control of everything.

When my wife is in her Craft Room on one side of the house, and I'm in my Pastor Cave on the other side, 
we are significantly divided but enthusiastically happy.

My wife does her thing in her room, I do my thing in my room, and the twain shall never cross paths.

This great divide has brought a lot of happiness to our home.

The saying is true, what divides us may destroy us. But, if put together craftily, what divides us may bring 
us together on a different level.

She's happy in her room, I'm happy in my room, and the house rings with enthusiastic happiness.

Occasionally, my wife will come to the door of the Pastor Cave and say very enthusiastically, “Look what 
I just made.” Then she shows me some craft that she has put together.

Because I'm not very crafty, what she shows me is very delightful, and I express my great delight in her 

One of the essential aspects of a good marriage is knowing what the other person delights in.

For example, my wife delights in crafts. I could not spend five minutes in a craft room working on some 
craft. I would go absolutely insane. I probably would cut myself using some of them in her craft room.

My wife takes great delight in working in her craft room. And you know what they say, a delighted wife 
means a delighted husband.

I am delighted when she is delighted, and that makes everything come together.

I’m happy when I’m in my Pastor Cave and take great delight in what I'm doing. I have everything at my 
fingertips that I need to do that makes me happy.

If our home weren't so divided, we wouldn't have all that delight that we enjoy right now.

When we first started our marriage escapades almost 50 years ago, I had no idea that we would end up 
so marvelously divided as we are today. If someone would've told me that she would have her room one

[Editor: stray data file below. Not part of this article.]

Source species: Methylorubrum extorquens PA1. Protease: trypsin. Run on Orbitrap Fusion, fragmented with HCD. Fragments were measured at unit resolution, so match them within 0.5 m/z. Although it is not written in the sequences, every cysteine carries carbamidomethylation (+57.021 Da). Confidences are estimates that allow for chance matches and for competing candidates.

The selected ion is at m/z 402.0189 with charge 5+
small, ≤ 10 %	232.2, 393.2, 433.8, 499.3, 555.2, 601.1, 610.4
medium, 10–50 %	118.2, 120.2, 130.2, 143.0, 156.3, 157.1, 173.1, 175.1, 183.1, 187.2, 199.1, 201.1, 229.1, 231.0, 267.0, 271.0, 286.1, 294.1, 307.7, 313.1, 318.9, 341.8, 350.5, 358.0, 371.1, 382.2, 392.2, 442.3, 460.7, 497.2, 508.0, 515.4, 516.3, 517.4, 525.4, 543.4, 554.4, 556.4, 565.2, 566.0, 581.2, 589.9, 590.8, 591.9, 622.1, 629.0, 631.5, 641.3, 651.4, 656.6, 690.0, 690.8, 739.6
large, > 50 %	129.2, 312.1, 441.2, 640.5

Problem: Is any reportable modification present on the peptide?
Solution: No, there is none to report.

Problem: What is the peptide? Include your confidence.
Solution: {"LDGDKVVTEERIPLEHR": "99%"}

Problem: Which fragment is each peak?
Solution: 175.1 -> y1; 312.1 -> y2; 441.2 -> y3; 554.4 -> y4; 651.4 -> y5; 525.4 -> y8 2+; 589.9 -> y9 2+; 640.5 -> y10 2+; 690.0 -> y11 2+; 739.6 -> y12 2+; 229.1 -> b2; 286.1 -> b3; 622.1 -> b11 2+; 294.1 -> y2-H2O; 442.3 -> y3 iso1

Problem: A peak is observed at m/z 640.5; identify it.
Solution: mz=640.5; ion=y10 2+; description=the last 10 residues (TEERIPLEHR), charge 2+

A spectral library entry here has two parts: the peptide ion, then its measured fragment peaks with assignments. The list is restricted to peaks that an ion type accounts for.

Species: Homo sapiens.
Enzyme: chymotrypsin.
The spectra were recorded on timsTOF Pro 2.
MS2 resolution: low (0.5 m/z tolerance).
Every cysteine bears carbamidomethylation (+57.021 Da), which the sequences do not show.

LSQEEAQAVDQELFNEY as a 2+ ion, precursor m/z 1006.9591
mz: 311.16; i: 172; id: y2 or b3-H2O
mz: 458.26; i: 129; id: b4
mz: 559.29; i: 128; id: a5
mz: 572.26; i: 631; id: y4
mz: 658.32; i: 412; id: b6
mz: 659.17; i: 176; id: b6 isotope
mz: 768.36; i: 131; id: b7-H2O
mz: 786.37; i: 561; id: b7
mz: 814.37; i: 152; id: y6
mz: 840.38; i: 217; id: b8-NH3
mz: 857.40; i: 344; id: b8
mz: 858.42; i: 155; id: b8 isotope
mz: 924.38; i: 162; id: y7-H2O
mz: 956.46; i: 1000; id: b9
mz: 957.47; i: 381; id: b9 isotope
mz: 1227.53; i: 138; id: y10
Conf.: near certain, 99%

day to do what she likes to do and I would have my room to do what I like to do, I would've thought they 
were crazy.

I enjoy crazy today.

The other night I mentioned to my wife as we were watching TV that someone in the church had a 

“Oh, my,” she said very enthusiastically, “I need to go and make them a birthday card.” And off she went 
to make a birthday card.

It may be a thank you card that we need to send to some family member or friend. And the good thing 
about all of this is, we don't have to go out to purchase any cards of any nature or holiday.

It’s so wonderful to have all that you need where you need it.

I read in the Bible just the other day a wonderful verse, “Can two walk together, except they be agreed?” 
(Amos 3:3).

Amos must've been a husband to say something like this. The important thing is the focus of the agreement. 
At the opposite ends of our house, my wife and I are in full agreement.

Dr. James L. Snyder is pastor of the Family of God Fellowship, 1471 Pine Road, Ocala, FL 34472. He lives with his 
wife in Silver Springs Shores. .

Mountain Views News 80 W Sierra Madre Blvd. No. 327 Sierra Madre, Ca. 91024 Office: 626.355.2737 Fax: 626.609.3285 Email: Website: